ERD50 is offline   Reply With Quote
Old 06-24-2014, 08:56 AM   #6
Recycles dryer sheets
 
Join Date: Apr 2011
Location: Castro Valley
Posts: 402
I ERed in mid 2009 with $900K ($540K after tax, $360K 403b). Age 51 with no pension. Annual cost of living $55K.

With the Real Estate crash, I was able to purchase three rental properties for $290K yielding a net return of $25K per year.

Five years later, I know have $925K ($200K after tax, $725K 403b) and three rental properties worth $500K.

It was cutting close early, but now all is ok.
__________________
jkern is offline   Reply With Quote
Old 06-24-2014, 09:12 AM   #7
Thinks s/he gets paid by the post
 
Join Date: May 2014
Location: Utrecht
Posts: 2,213
Quote:
Originally Posted by dallas27 View Post
I think the person who maximizes time over money wins.
Bill Gates and Warren Buffet must be the biggest losers in your book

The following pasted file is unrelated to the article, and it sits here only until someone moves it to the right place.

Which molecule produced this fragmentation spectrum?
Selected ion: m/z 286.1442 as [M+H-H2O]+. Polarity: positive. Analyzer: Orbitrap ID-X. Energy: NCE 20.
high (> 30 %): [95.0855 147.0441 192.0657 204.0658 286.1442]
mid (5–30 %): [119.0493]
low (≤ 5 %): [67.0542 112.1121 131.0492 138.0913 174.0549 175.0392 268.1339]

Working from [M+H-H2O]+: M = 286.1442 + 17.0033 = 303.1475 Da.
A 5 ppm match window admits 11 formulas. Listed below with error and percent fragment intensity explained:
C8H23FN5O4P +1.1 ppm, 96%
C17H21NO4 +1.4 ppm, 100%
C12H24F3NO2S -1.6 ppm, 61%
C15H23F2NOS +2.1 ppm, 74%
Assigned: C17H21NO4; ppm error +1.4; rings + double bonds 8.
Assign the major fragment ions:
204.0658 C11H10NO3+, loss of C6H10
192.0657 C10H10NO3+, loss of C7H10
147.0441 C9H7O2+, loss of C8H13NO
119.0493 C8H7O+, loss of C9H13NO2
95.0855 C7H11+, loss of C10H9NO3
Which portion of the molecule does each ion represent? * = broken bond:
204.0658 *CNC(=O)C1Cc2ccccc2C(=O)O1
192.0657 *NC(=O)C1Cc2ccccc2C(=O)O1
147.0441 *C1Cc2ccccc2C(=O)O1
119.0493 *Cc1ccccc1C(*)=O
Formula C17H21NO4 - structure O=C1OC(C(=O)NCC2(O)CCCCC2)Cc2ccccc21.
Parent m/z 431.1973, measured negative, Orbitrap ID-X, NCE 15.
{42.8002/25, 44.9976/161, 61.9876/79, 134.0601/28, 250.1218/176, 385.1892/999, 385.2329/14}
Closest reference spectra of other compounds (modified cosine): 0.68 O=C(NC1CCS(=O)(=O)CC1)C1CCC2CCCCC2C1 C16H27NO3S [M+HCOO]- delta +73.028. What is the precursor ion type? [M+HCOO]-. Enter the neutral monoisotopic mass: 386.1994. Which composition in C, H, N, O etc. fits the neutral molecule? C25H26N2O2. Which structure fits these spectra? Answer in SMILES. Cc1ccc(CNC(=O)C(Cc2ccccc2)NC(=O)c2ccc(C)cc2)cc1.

Haven't FIREd yet, but consider myself roughly able to. A bit over $800k usd total assets last count. No pension, no SS to speak of. 34 years old.

If I had 1 mil right now, I'd FIRE for sure.
__________________
Totoro is offline   Reply With Quote
Old 06-24-2014, 09:17 AM   #8
Thinks s/he gets paid by the post
 
Join Date: May 2014
Location: Utrecht
Posts: 2,213
Quote:
Originally Posted by jkern View Post
With the Real Estate crash, I was able to purchase three rental properties for $290K yielding a net return of $25K per year.
In Belgium (home country) it is impossible to find real estate yielding anything over 7% gross right now. Most actually yield 4% gross or so.

Waiting for the inevitable meltdown there.

Wish I could short the Belgian housing market somehow ..
__________________
Totoro is offline   Reply With Quote
Old 06-24-2014, 09:24 AM   #9
Recycles dryer sheets
 
Join Date: Dec 2011
Location: Chicago area
Posts: 427
I applaud those who RE on a shoestring. I couldn't of done it, though. I enjoy creature comforts and a sense of financial security.

I think the ideal is to maximize the following:

Portfolio at retirement / Age at retirement
__________________
AnIntentionalRoad is offline   Reply With Quote
Old 06-24-2014, 09:33 AM   #10
Thinks s/he gets paid by the post
 
Join Date: Jan 2006
Posts: 2,975